I have created this article to help growers find the right seed for their crop. I will focus on Colorado because they were the first to enter the U.S. hemp industry, and they currently have effective regulations and governing bodies in place. Through trial and error, Colorado has seen relative success in their state program.
Regulating the distribution and sale of hemp seed has been the most difficult part of hemp legalization. In 2016, Colorado published the first “Certified Hemp Seed” list in the U.S. They only listed high fiber and high seed cultivars. This meant that high CBD hemp was not included on the list. Since then, the Colorado Department of Agriculture has released one other list for 2018. This list contained more companies, but no “high CBD” cultivars. As of 2019, the USDA announced a “Plant Variety Protection Program” for “seed propagated hemp varieties.” This is the first time hemp has been included in a protection program. This is good news for growers in need of reliable hemp seed. Until the list is published, farmers need to be cautious.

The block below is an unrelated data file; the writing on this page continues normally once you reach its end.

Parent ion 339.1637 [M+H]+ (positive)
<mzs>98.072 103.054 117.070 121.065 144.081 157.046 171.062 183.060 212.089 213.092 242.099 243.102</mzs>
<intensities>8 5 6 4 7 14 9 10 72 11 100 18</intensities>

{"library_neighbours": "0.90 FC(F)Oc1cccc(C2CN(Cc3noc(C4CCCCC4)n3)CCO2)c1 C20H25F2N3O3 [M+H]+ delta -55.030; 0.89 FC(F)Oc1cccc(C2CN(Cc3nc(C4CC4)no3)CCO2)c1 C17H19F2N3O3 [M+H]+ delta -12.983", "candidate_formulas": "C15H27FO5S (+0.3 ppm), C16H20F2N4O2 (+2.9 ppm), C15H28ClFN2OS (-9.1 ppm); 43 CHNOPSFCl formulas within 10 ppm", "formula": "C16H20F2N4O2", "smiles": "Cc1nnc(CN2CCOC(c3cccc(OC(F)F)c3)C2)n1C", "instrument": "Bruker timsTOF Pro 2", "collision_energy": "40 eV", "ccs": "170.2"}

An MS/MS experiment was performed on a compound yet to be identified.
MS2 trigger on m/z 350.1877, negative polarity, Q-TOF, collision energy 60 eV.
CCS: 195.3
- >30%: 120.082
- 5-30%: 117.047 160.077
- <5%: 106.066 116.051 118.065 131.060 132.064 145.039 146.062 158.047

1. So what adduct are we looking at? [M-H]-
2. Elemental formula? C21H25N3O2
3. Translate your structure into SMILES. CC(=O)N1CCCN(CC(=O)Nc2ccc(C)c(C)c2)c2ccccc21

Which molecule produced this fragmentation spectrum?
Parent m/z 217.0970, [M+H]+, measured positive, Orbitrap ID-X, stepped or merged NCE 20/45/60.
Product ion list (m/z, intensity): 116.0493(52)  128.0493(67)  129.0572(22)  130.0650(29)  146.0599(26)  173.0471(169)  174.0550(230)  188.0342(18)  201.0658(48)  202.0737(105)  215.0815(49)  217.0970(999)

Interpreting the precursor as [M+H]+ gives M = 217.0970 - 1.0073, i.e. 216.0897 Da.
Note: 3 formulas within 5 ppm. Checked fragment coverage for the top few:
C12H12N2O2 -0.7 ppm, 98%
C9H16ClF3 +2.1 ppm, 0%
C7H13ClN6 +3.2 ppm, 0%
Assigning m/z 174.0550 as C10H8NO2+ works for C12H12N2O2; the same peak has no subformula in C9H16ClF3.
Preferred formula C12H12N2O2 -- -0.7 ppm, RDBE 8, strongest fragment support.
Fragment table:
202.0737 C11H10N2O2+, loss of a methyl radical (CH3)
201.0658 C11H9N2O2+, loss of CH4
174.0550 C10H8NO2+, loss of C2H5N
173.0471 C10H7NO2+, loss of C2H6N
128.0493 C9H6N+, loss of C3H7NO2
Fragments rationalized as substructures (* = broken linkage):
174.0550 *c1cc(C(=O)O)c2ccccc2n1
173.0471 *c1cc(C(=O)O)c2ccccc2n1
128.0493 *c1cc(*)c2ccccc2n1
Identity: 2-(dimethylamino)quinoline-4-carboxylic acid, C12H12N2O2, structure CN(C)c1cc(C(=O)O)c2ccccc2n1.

In Colorado, companies that sell hemp seed must be registered as a “seed labeler” meaning that the company is registered with the state and they have provided the necessary testing requirements to show that the seed will not produce THC above 0.3%. This is a step in the right direction. However, this does not guarantee that the farmer will have no chance of growing hemp above 0.3% THC. There are many factors to consider when buying and growing seed. For example, weather and fertilizer have been known to cause a spike in THC. If a farmer gives their hemp too much fertilizer, too close to harvest, this could spike the THC. Other instances have occurred when farmers wait to harvest their crop till later in the Fall. The longer you wait to harvest, the higher the chance of your crop being “hot.”
There are a few steps you can take as a farmer to insure that you are buying reliable hemp seed. In Colorado, only buy seed from “seed labelers” or “seed dealers.” This means that they have been approved by the state. When purchasing, each package should have a labeled “certification.” This should include the germination rate as well. This can be helpful for protecting your crop when planting. If your germination rate does not match the stated germination rate on the package, then you have the ability to file a complaint with the state and potentially seek restitution.